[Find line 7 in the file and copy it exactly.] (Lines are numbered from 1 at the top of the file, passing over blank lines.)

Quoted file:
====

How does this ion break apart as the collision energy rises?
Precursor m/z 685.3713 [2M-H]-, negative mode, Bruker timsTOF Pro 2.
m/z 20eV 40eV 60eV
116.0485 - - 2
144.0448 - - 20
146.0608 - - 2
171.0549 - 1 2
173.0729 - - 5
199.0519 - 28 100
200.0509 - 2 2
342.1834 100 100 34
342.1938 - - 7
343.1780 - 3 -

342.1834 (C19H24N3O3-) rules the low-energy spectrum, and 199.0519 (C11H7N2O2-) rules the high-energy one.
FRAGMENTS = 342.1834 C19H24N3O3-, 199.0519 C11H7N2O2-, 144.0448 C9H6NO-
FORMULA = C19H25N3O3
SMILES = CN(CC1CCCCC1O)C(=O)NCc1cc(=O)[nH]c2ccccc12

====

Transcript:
171.0549 - 1 2